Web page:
Target: Kevin Tsujihara, Chairman and CEO of Warner Brothers and Jeff Robinov, President and COO of Warner Brothers)
Goal: Reduce the excessive waste created by movie sets by making them green.
Anyone who lives in a city where a movie has been made knows how toxic and wasteful filmmaking can be. The actors’ trailers spew choking exhaust fumes into the air and sets are fueled by diesel, methane-emitting generators. Catered food served with plastic utensils is thrown in the trash at the end of the day. All of this happens so that people can be entertained for a couple of hours and those in the film business can continue making millions of dollars. It’s time for this billion dollar industry to use some of its resources to make filmmaking eco-friendly. Ask Warner Brothers to lead the way by making all of its movie sets entirely green.
A 2006 study conducted by the University of California uncovered that the film and TV industry create more air pollution in the Los Angeles area than four out of the five other sectors studied, aerospace manufacturing and hotels included. The only industry responsible for causing more pollution than TV and film was the petroleum manufacturing industry. In addition to air pollution, resources like wood, paint and other toxic, synthetic chemicals are used to build sets which will be thrown in landfills once filming has ended. While decomposing, the chemicals leech into soil, water and water supplies and the rotting sets emit methane gas into the air. These are only a few ways in which the film industry is recklessly causing large scale damage to the environment.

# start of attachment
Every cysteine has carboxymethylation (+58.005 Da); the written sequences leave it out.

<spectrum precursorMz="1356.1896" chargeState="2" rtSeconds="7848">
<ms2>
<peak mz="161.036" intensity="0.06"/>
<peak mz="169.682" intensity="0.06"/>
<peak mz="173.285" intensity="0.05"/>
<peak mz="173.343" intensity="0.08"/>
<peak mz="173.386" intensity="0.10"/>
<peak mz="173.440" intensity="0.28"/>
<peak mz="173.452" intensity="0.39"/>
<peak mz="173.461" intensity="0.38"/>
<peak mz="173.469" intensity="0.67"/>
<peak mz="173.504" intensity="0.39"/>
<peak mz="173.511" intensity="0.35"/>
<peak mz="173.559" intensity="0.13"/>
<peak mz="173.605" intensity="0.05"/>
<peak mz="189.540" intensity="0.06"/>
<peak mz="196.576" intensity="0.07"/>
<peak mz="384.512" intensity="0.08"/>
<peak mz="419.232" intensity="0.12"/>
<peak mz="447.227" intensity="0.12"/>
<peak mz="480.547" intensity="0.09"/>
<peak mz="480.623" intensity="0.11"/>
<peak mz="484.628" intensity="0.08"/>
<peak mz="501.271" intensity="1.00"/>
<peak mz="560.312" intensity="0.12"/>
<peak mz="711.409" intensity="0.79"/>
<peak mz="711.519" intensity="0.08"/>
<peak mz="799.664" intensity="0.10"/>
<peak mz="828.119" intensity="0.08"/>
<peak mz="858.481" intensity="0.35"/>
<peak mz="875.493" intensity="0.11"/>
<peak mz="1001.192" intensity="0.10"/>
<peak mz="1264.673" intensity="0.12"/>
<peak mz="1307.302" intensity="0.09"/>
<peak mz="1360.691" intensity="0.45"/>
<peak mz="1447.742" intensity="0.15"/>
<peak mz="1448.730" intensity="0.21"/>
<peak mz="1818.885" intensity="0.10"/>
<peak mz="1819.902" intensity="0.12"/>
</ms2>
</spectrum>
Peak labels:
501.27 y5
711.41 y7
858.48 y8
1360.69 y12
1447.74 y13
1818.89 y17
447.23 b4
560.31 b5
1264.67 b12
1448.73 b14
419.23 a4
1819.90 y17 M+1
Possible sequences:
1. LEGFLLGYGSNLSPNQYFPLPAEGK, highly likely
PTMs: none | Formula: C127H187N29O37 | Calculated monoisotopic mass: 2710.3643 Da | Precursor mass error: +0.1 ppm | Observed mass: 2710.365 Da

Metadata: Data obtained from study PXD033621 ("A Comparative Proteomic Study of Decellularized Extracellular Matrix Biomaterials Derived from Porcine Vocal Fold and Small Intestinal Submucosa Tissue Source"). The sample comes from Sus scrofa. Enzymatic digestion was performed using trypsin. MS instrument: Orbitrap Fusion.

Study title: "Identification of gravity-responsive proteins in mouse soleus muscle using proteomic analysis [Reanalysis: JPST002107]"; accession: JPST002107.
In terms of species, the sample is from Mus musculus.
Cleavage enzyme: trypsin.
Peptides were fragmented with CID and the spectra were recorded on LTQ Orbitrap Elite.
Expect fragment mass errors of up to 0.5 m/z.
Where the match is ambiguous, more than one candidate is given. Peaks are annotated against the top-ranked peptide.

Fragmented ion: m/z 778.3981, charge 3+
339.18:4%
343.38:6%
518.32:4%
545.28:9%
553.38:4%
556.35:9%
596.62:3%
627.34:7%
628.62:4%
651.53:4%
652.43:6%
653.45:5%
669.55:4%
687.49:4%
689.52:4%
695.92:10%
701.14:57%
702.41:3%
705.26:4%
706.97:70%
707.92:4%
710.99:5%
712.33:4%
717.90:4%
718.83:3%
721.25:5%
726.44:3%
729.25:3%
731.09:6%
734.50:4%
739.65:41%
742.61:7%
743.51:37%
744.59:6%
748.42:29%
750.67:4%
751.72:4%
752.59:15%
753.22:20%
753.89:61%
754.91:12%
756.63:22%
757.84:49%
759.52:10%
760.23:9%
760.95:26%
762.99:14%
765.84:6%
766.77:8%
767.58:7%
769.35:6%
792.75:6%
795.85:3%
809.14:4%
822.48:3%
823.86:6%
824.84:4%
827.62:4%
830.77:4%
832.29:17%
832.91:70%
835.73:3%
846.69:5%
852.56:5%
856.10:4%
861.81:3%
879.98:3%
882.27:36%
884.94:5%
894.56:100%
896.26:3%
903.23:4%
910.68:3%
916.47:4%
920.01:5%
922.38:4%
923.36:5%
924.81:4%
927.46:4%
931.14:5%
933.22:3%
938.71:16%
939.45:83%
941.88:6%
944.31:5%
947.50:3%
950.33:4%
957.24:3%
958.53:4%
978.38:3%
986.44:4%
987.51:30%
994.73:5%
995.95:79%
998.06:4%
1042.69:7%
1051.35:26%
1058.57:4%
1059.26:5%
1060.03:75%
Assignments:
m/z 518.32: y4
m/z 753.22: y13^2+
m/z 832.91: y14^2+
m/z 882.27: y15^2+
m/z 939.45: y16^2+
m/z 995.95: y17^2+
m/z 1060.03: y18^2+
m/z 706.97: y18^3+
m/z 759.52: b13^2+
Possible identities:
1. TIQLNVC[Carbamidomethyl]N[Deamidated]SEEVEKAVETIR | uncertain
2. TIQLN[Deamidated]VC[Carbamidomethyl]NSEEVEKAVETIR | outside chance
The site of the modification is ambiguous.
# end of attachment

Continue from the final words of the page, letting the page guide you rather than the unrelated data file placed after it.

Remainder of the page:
Although some Hollywood studios have made attempts at being more environmentally conscious by recycling movie sets, it’s not enough. Recycling sets is commendable, but the real problem comes from Hollywood studios hiring short-term production companies to meet their filming needs. Thinking of ways to reduce waste requires time and resources. Short-term production companies don’t have the time, but Warner Brothers certainly has the resources to hire green production companies who do.
As one of the top six movie studios in the country, Warner Brothers has an opportunity to set an example to other studios by leading the way in eco-conscious practices. The film industry isn’t going anywhere, which means the current wasteful methods of making movies will continue, unless we ask those in charge at Warner Brothers to put a stop to them. Ask Kevin Tsujihara and Jeff Robinov to lead the way for eco-friendly filmmaking practices by requiring Warner Brothers movie sets to be entirely green.
Dear Kevin Tsujihara and Jeff Robinov,
Filmmaking is one of the largest, and largely overlooked, sources of air pollution in Los Angeles. Aside from polluting the air, movie sets are thrown into landfills where toxins leech from them into soil and water. Food and props are typically thrown away, also adding to landfill waste and pollutants being leaked into air, water and soil. If making a film requires the environment to be polluted, then film industry executives need to start getting creative and think of eco-friendly alternatives.
As leaders of one of the top six movie studios in the country, you have a valuable opportunity to lead the way in eco-conscious filmmaking practices. By hiring green production companies instead of wasteful short-term ones, you can set an example to other movie studios to do the same. Your quarterly 2012 earnings reports boast of growth and record profits, without any regard to what you’ve done to the environment to achieve those. We ask you to reduce the impact making movies has on the environment by making movie sets entirely green.
[Your Name Here]
Photo credit: Loren Javier via Flickr